Sunday Morning Medicine is a feature from Dancing Astronaut dedicated to the mellower side of electronic music. We bring you our favorite therapeutic selections—old and new—in attempts to alleviate the agonizing effects of a long weekend of partying.
Essex’s Lapalux is nothing if not avant-garde. His rousing, off-kilter melodies from “IAMSYS” are an idyllic dose of swirling strange to get your brain in gear, even if your body is a bit more reluctant.
From Gorillaz‘s most recent album, The Now Now, “Magic City,” paints a decadent portrait of what could be this Sunday. Find some wistful comfort in knowing Damon Albarn, too, is “questioning it all.”
Pristine and plaintive, Moby‘s Porcelain is the sonic reconciliation you never knew you needed. Languorous keys and reverberating strings will restore your likely fragile insides to their natural state.
With its languid, downtempo allure, “All I Can Do,” emulates the moody, retro synth struts of Tame Impala, alongside his own nuanced brand of smoky surrealism. A soundtrack to disintegrate.
The most compelling offering from Icarus‘s technicolor house EP, This Must Be The Place, “Running Away” breathes truth to its eponymously named escapism. Let the track wipe your worries clean with its wandering synth line and prophetic lyricism.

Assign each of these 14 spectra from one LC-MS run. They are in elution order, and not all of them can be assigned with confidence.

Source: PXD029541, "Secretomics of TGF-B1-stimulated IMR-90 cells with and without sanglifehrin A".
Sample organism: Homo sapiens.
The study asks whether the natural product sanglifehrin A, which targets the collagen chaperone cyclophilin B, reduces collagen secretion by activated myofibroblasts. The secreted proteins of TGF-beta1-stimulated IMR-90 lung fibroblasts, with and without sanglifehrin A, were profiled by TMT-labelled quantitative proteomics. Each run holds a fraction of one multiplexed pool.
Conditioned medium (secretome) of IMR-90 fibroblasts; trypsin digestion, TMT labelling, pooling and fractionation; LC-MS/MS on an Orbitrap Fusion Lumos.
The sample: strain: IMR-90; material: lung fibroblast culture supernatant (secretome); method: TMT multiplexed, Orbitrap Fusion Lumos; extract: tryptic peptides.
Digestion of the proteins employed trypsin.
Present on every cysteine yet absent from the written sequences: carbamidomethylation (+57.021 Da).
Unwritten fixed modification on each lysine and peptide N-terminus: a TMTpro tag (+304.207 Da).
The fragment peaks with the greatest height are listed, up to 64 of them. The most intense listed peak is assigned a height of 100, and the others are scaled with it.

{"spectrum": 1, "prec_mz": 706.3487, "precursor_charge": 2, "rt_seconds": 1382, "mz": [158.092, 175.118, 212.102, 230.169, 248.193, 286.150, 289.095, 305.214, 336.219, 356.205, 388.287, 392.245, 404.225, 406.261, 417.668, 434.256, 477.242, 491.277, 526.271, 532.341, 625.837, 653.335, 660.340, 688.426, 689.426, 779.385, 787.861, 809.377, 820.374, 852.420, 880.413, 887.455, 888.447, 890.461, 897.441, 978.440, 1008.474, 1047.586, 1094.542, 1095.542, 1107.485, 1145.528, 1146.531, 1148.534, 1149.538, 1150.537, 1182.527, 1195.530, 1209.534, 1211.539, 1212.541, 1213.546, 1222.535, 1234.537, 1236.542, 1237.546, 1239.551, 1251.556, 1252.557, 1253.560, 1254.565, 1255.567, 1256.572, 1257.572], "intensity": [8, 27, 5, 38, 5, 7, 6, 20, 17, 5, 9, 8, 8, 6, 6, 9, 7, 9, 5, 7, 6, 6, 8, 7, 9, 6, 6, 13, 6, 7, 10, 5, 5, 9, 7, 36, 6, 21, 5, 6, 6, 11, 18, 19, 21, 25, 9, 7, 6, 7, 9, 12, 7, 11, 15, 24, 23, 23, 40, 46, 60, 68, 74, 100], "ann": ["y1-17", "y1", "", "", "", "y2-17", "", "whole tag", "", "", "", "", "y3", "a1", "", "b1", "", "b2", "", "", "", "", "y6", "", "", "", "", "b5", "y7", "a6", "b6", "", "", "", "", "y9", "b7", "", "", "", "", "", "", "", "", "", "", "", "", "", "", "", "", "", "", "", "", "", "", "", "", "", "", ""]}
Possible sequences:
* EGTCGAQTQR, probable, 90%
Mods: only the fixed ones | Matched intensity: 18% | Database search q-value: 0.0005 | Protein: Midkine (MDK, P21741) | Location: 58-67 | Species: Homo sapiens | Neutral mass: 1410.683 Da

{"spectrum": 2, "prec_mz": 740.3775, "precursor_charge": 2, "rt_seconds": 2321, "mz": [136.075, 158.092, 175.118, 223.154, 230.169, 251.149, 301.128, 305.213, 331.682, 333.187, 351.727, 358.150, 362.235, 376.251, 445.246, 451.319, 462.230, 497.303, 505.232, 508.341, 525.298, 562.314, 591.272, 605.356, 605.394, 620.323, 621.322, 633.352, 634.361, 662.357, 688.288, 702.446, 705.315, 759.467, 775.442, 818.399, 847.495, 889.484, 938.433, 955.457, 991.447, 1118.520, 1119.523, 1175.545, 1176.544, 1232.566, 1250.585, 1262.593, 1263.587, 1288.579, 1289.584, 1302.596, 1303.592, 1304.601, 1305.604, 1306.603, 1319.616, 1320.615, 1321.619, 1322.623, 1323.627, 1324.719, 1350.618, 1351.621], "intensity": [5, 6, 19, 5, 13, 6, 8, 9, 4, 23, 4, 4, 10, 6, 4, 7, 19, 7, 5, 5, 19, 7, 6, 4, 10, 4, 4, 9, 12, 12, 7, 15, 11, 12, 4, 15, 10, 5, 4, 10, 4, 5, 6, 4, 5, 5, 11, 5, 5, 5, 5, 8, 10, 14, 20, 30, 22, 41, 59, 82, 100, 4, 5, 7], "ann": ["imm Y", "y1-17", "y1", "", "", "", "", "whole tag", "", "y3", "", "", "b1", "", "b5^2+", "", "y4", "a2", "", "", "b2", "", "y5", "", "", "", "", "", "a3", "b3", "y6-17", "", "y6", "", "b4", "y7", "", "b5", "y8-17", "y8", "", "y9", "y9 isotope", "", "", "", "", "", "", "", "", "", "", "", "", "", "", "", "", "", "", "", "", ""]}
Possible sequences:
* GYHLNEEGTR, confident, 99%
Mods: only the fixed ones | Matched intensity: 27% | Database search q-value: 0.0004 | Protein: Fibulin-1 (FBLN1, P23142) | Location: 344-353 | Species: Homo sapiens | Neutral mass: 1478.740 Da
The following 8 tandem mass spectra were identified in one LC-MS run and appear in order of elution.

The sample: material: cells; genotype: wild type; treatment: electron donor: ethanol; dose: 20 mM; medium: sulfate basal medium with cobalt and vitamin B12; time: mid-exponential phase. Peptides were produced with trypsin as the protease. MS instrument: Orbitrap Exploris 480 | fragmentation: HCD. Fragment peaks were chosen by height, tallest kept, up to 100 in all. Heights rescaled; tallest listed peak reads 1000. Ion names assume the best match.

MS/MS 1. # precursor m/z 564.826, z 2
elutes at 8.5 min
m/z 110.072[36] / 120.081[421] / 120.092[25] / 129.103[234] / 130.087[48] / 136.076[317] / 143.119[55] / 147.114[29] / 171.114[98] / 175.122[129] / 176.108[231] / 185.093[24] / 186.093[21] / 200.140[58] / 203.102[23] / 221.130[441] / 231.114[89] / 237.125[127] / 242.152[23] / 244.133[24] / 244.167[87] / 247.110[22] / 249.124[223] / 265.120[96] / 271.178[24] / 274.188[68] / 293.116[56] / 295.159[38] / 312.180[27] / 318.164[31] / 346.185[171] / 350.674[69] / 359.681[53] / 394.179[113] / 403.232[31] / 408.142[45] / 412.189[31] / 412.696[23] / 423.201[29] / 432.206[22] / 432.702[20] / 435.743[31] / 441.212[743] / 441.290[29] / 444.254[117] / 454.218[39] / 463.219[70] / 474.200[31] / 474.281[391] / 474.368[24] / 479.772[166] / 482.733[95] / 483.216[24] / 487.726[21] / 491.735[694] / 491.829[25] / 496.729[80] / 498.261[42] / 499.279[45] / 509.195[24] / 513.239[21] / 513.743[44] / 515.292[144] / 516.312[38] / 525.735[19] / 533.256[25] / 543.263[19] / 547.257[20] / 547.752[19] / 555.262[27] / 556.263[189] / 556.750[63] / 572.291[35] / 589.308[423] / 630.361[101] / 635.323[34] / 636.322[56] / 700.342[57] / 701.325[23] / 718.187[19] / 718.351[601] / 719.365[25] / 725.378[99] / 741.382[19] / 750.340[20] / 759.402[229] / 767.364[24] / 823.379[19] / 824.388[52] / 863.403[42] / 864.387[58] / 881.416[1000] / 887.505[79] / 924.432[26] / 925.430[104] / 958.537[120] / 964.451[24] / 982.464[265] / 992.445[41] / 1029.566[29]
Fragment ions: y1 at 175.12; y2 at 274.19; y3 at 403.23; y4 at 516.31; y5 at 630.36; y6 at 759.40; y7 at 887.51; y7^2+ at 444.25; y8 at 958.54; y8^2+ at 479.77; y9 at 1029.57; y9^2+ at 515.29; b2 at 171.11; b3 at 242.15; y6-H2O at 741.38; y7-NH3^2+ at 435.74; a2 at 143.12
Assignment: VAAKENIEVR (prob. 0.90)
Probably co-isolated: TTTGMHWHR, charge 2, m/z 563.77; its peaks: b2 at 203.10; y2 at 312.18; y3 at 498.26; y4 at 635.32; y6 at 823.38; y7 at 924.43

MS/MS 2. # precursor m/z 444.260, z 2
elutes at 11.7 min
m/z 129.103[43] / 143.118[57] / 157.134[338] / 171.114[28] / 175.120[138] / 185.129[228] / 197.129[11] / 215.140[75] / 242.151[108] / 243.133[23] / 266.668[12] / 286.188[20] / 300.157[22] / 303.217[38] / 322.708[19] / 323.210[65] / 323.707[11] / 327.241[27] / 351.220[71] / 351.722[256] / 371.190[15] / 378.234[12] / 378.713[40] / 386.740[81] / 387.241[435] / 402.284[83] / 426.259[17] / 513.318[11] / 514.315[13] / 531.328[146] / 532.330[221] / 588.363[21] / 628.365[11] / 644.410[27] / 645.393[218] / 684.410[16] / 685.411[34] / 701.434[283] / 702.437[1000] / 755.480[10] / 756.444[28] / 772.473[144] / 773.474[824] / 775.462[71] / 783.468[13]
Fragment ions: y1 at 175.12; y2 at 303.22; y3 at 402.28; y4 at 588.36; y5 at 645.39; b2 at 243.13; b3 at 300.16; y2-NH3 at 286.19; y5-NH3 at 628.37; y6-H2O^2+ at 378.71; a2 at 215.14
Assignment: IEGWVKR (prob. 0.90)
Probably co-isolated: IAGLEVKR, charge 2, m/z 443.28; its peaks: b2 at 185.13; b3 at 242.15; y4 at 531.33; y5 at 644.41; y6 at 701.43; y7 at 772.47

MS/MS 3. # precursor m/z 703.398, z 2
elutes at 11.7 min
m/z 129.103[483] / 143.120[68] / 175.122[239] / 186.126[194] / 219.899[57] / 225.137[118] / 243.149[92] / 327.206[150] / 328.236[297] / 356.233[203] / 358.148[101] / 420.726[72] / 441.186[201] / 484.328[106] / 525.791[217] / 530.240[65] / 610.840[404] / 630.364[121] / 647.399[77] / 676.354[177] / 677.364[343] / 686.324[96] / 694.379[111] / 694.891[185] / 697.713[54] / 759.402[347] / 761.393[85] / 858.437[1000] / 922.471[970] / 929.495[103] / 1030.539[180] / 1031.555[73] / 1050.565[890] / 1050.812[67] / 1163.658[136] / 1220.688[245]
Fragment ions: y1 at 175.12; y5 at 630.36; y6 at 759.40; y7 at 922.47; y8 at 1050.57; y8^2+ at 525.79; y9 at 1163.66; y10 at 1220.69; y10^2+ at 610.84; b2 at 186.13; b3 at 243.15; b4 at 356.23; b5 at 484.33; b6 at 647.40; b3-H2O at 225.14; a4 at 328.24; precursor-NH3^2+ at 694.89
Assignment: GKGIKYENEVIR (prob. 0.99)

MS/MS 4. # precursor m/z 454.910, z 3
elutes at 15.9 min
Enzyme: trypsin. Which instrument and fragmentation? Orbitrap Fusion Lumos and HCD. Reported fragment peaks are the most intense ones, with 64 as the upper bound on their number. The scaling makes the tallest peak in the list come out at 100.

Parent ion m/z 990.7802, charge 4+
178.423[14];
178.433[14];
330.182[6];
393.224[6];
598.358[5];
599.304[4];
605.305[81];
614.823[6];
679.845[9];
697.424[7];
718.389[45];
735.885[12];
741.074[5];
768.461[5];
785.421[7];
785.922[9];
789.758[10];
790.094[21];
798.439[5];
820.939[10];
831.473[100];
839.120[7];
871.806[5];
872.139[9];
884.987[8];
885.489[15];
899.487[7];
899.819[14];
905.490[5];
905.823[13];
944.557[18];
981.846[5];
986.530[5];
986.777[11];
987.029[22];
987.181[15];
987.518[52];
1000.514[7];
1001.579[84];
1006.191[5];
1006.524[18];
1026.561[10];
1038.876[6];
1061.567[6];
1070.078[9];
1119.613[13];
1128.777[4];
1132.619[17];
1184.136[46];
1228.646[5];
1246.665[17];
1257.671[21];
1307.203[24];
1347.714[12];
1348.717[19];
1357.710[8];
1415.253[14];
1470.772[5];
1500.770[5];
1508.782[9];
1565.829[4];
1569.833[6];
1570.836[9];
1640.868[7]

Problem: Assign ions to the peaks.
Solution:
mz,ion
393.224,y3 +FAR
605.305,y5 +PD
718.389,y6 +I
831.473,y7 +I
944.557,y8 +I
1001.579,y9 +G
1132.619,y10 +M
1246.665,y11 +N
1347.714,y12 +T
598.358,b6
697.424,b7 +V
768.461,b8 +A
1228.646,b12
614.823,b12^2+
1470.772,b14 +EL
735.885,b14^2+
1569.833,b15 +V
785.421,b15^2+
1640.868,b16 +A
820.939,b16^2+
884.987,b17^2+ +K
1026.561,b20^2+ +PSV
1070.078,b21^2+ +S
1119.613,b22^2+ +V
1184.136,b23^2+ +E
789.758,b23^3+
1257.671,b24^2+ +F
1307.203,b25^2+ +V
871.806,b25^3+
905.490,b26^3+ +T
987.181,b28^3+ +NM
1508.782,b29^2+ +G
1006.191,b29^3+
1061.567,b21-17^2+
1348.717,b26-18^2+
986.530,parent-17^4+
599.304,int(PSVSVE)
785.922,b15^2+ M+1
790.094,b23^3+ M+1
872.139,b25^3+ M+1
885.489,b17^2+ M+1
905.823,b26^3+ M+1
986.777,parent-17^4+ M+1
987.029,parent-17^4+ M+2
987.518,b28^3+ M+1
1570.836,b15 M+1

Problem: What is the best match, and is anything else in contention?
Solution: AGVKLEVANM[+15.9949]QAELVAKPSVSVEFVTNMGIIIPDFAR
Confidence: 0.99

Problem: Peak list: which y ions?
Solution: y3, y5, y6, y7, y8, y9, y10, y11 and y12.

Twitter user Electric Hawkhas broke news that has undoubtedly made many dreams come true after posting a clip of Damon Albarn from Gorillaz speaking to Beats1 in an interview. The Gorillaz frontman mentioned that he had been in the studio with Australian DJ and Producer Flume, which is doubly exciting given the producer’s dark phase that began in 2018.
Flume recently announced that he had new music coming in 2019, and it’s now looking like a potential Gorillaz collaboration will be a part of what is to come. If they do release a song together, it will likely be different than anything we have heard from the band or producer to date — which only builds the anticipation for their potential collaboration.
All good things must come to an end…or at least take a break. Damon Albarn, frontman of beloved digital rock outfit Gorillaz, seems to think its time to put the band to bed for a while following back-to-back LP releases with 2017’s Humanzand 2018’s The Now Now. Recently, speaking to the Toronto Sun, Albarn explained that after two full-length studio albums, he and co-creator Jamie Hewlett plan to take a break from the road, to “even out” their recent output. An impending hiatus isn’t too surprising however, given that before Humanz, Albarn and Hewlett hadn’t linked for a full-length project since 2010’s Plastic Beach.
“Since there wasn’t much time between these recent two records it’s probably going to be another 10 years,” claims Albarn.